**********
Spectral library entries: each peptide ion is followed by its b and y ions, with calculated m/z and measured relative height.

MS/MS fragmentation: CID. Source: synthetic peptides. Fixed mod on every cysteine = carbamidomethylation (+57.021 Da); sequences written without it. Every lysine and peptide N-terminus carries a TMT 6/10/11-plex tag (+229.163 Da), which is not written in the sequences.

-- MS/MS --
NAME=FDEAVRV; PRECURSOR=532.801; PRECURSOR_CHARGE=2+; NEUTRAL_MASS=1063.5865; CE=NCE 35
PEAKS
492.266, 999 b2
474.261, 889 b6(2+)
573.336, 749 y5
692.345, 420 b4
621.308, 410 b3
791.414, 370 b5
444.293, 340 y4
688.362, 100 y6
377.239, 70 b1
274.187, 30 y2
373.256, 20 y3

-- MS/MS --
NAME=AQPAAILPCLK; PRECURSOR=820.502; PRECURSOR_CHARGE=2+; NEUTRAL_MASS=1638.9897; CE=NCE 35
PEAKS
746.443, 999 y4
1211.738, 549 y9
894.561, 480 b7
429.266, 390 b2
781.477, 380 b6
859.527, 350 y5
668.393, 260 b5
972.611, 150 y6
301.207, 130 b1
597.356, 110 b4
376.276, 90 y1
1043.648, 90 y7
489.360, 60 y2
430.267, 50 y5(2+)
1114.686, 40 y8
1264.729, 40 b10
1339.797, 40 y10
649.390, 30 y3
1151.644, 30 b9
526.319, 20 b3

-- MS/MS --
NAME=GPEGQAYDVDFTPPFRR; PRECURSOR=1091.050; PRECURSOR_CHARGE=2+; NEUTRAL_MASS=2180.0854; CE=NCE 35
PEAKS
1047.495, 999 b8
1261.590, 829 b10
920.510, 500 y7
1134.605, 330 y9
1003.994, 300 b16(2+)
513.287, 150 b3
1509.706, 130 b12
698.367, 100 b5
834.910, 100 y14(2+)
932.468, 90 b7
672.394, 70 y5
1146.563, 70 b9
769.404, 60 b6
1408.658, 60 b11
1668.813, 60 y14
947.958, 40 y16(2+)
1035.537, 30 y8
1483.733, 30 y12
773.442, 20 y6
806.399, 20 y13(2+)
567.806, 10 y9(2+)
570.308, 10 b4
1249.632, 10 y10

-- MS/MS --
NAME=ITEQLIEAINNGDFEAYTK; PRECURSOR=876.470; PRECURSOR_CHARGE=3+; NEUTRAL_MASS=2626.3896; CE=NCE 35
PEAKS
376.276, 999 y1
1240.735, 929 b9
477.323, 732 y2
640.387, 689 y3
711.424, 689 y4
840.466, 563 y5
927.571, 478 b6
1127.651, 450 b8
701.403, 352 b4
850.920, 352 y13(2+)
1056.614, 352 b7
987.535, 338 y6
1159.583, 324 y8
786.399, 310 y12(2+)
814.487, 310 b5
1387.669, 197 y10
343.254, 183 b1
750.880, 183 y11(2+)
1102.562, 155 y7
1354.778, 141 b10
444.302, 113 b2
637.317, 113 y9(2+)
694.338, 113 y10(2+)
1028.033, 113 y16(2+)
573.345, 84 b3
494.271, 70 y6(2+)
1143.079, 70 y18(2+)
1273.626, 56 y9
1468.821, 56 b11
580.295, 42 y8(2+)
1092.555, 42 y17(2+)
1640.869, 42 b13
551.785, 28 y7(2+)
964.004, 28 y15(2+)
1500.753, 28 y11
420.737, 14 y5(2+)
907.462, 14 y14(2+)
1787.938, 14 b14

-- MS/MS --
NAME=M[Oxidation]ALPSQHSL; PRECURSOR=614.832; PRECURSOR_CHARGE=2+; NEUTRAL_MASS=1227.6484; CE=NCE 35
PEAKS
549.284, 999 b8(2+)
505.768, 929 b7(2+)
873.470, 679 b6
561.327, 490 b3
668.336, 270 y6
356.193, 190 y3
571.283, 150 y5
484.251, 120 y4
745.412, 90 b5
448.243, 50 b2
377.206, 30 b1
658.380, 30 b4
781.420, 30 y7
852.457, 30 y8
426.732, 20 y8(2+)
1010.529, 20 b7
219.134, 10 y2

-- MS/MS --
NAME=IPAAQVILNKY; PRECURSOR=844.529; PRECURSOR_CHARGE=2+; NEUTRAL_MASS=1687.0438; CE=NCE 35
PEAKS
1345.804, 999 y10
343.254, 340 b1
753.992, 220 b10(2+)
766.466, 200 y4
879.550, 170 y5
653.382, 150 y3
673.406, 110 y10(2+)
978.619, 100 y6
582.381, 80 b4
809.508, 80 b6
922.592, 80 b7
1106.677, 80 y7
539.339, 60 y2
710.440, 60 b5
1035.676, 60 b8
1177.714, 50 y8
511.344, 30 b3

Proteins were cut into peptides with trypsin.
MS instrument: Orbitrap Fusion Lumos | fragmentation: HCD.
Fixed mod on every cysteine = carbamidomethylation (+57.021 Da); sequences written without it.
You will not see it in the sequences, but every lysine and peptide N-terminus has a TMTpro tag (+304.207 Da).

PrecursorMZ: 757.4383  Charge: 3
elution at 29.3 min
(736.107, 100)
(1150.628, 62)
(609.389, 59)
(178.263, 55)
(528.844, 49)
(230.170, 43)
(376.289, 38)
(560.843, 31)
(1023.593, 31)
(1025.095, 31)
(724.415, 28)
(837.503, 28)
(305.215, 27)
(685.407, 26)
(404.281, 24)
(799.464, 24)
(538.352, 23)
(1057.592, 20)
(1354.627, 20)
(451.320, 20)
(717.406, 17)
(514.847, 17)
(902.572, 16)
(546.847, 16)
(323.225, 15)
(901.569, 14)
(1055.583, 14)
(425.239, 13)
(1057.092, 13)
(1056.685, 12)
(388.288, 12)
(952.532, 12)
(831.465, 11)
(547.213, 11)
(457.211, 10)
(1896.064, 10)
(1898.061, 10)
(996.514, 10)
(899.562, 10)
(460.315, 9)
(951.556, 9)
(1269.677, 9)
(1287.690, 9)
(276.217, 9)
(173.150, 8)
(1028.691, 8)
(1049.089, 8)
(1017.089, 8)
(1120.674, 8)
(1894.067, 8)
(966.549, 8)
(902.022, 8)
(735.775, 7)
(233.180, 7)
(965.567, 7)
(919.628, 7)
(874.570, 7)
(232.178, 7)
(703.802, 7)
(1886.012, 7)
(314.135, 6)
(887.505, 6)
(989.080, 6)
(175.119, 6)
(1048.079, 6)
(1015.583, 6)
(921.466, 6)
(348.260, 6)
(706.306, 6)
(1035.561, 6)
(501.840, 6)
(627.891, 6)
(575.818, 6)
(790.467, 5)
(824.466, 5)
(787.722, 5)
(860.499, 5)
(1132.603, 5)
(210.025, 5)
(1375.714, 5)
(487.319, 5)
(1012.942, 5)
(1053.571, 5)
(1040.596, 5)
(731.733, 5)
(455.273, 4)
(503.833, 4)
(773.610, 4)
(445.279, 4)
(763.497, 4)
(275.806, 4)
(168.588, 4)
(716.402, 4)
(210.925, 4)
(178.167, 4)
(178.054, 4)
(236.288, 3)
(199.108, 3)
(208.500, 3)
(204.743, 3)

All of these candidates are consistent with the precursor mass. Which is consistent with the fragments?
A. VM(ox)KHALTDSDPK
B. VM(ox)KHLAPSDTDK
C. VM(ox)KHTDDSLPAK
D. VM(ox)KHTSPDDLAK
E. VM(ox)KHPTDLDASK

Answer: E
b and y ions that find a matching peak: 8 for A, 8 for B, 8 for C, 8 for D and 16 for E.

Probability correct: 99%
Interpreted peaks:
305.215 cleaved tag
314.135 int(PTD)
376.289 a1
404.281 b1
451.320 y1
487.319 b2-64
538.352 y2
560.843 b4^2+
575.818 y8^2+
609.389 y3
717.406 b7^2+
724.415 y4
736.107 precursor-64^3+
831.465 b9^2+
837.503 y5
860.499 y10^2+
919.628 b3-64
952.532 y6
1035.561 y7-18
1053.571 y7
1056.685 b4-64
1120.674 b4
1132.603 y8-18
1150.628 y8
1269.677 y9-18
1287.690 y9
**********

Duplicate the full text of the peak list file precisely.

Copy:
Spectral library entries: each peptide ion is followed by its b and y ions, with calculated m/z and measured relative height.

MS/MS fragmentation: CID. Source: synthetic peptides. Fixed mod on every cysteine = carbamidomethylation (+57.021 Da); sequences written without it. Every lysine and peptide N-terminus carries a TMT 6/10/11-plex tag (+229.163 Da), which is not written in the sequences.

-- MS/MS --
NAME=FDEAVRV; PRECURSOR=532.801; PRECURSOR_CHARGE=2+; NEUTRAL_MASS=1063.5865; CE=NCE 35
PEAKS
492.266, 999 b2
474.261, 889 b6(2+)
573.336, 749 y5
692.345, 420 b4
621.308, 410 b3
791.414, 370 b5
444.293, 340 y4
688.362, 100 y6
377.239, 70 b1
274.187, 30 y2
373.256, 20 y3

-- MS/MS --
NAME=AQPAAILPCLK; PRECURSOR=820.502; PRECURSOR_CHARGE=2+; NEUTRAL_MASS=1638.9897; CE=NCE 35
PEAKS
746.443, 999 y4
1211.738, 549 y9
894.561, 480 b7
429.266, 390 b2
781.477, 380 b6
859.527, 350 y5
668.393, 260 b5
972.611, 150 y6
301.207, 130 b1
597.356, 110 b4
376.276, 90 y1
1043.648, 90 y7
489.360, 60 y2
430.267, 50 y5(2+)
1114.686, 40 y8
1264.729, 40 b10
1339.797, 40 y10
649.390, 30 y3
1151.644, 30 b9
526.319, 20 b3

-- MS/MS --
NAME=GPEGQAYDVDFTPPFRR; PRECURSOR=1091.050; PRECURSOR_CHARGE=2+; NEUTRAL_MASS=2180.0854; CE=NCE 35
PEAKS
1047.495, 999 b8
1261.590, 829 b10
920.510, 500 y7
1134.605, 330 y9
1003.994, 300 b16(2+)
513.287, 150 b3
1509.706, 130 b12
698.367, 100 b5
834.910, 100 y14(2+)
932.468, 90 b7
672.394, 70 y5
1146.563, 70 b9
769.404, 60 b6
1408.658, 60 b11
1668.813, 60 y14
947.958, 40 y16(2+)
1035.537, 30 y8
1483.733, 30 y12
773.442, 20 y6
806.399, 20 y13(2+)
567.806, 10 y9(2+)
570.308, 10 b4
1249.632, 10 y10

-- MS/MS --
NAME=ITEQLIEAINNGDFEAYTK; PRECURSOR=876.470; PRECURSOR_CHARGE=3+; NEUTRAL_MASS=2626.3896; CE=NCE 35
PEAKS
376.276, 999 y1
1240.735, 929 b9
477.323, 732 y2
640.387, 689 y3
711.424, 689 y4
840.466, 563 y5
927.571, 478 b6
1127.651, 450 b8
701.403, 352 b4
850.920, 352 y13(2+)
1056.614, 352 b7
987.535, 338 y6
1159.583, 324 y8
786.399, 310 y12(2+)
814.487, 310 b5
1387.669, 197 y10
343.254, 183 b1
750.880, 183 y11(2+)
1102.562, 155 y7
1354.778, 141 b10
444.302, 113 b2
637.317, 113 y9(2+)
694.338, 113 y10(2+)
1028.033, 113 y16(2+)
573.345, 84 b3
494.271, 70 y6(2+)
1143.079, 70 y18(2+)
1273.626, 56 y9
1468.821, 56 b11
580.295, 42 y8(2+)
1092.555, 42 y17(2+)
1640.869, 42 b13
551.785, 28 y7(2+)
964.004, 28 y15(2+)
1500.753, 28 y11
420.737, 14 y5(2+)
907.462, 14 y14(2+)
1787.938, 14 b14

-- MS/MS --
NAME=M[Oxidation]ALPSQHSL; PRECURSOR=614.832; PRECURSOR_CHARGE=2+; NEUTRAL_MASS=1227.6484; CE=NCE 35
PEAKS
549.284, 999 b8(2+)
505.768, 929 b7(2+)
873.470, 679 b6
561.327, 490 b3
668.336, 270 y6
356.193, 190 y3
571.283, 150 y5
484.251, 120 y4
745.412, 90 b5
448.243, 50 b2
377.206, 30 b1
658.380, 30 b4
781.420, 30 y7
852.457, 30 y8
426.732, 20 y8(2+)
1010.529, 20 b7
219.134, 10 y2

-- MS/MS --
NAME=IPAAQVILNKY; PRECURSOR=844.529; PRECURSOR_CHARGE=2+; NEUTRAL_MASS=1687.0438; CE=NCE 35
PEAKS
1345.804, 999 y10
343.254, 340 b1
753.992, 220 b10(2+)
766.466, 200 y4
879.550, 170 y5
653.382, 150 y3
673.406, 110 y10(2+)
978.619, 100 y6
582.381, 80 b4
809.508, 80 b6
922.592, 80 b7
1106.677, 80 y7
539.339, 60 y2
710.440, 60 b5
1035.676, 60 b8
1177.714, 50 y8
511.344, 30 b3

Proteins were cut into peptides with trypsin.
MS instrument: Orbitrap Fusion Lumos | fragmentation: HCD.
Fixed mod on every cysteine = carbamidomethylation (+57.021 Da); sequences written without it.
You will not see it in the sequences, but every lysine and peptide N-terminus has a TMTpro tag (+304.207 Da).

PrecursorMZ: 757.4383  Charge: 3
elution at 29.3 min
(736.107, 100)
(1150.628, 62)
(609.389, 59)
(178.263, 55)
(528.844, 49)
(230.170, 43)
(376.289, 38)
(560.843, 31)
(1023.593, 31)
(1025.095, 31)
(724.415, 28)
(837.503, 28)
(305.215, 27)
(685.407, 26)
(404.281, 24)
(799.464, 24)
(538.352, 23)
(1057.592, 20)
(1354.627, 20)
(451.320, 20)
(717.406, 17)
(514.847, 17)
(902.572, 16)
(546.847, 16)
(323.225, 15)
(901.569, 14)
(1055.583, 14)
(425.239, 13)
(1057.092, 13)
(1056.685, 12)
(388.288, 12)
(952.532, 12)
(831.465, 11)
(547.213, 11)
(457.211, 10)
(1896.064, 10)
(1898.061, 10)
(996.514, 10)
(899.562, 10)
(460.315, 9)
(951.556, 9)
(1269.677, 9)
(1287.690, 9)
(276.217, 9)
(173.150, 8)
(1028.691, 8)
(1049.089, 8)
(1017.089, 8)
(1120.674, 8)
(1894.067, 8)
(966.549, 8)
(902.022, 8)
(735.775, 7)
(233.180, 7)
(965.567, 7)
(919.628, 7)
(874.570, 7)
(232.178, 7)
(703.802, 7)
(1886.012, 7)
(314.135, 6)
(887.505, 6)
(989.080, 6)
(175.119, 6)
(1048.079, 6)
(1015.583, 6)
(921.466, 6)
(348.260, 6)
(706.306, 6)
(1035.561, 6)
(501.840, 6)
(627.891, 6)
(575.818, 6)
(790.467, 5)
(824.466, 5)
(787.722, 5)
(860.499, 5)
(1132.603, 5)
(210.025, 5)
(1375.714, 5)
(487.319, 5)
(1012.942, 5)
(1053.571, 5)
(1040.596, 5)
(731.733, 5)
(455.273, 4)
(503.833, 4)
(773.610, 4)
(445.279, 4)
(763.497, 4)
(275.806, 4)
(168.588, 4)
(716.402, 4)
(210.925, 4)
(178.167, 4)
(178.054, 4)
(236.288, 3)
(199.108, 3)
(208.500, 3)
(204.743, 3)

All of these candidates are consistent with the precursor mass. Which is consistent with the fragments?
A. VM(ox)KHALTDSDPK
B. VM(ox)KHLAPSDTDK
C. VM(ox)KHTDDSLPAK
D. VM(ox)KHTSPDDLAK
E. VM(ox)KHPTDLDASK

Answer: E
b and y ions that find a matching peak: 8 for A, 8 for B, 8 for C, 8 for D and 16 for E.

Probability correct: 99%
Interpreted peaks:
305.215 cleaved tag
314.135 int(PTD)
376.289 a1
404.281 b1
451.320 y1
487.319 b2-64
538.352 y2
560.843 b4^2+
575.818 y8^2+
609.389 y3
717.406 b7^2+
724.415 y4
736.107 precursor-64^3+
831.465 b9^2+
837.503 y5
860.499 y10^2+
919.628 b3-64
952.532 y6
1035.561 y7-18
1053.571 y7
1056.685 b4-64
1120.674 b4
1132.603 y8-18
1150.628 y8
1269.677 y9-18
1287.690 y9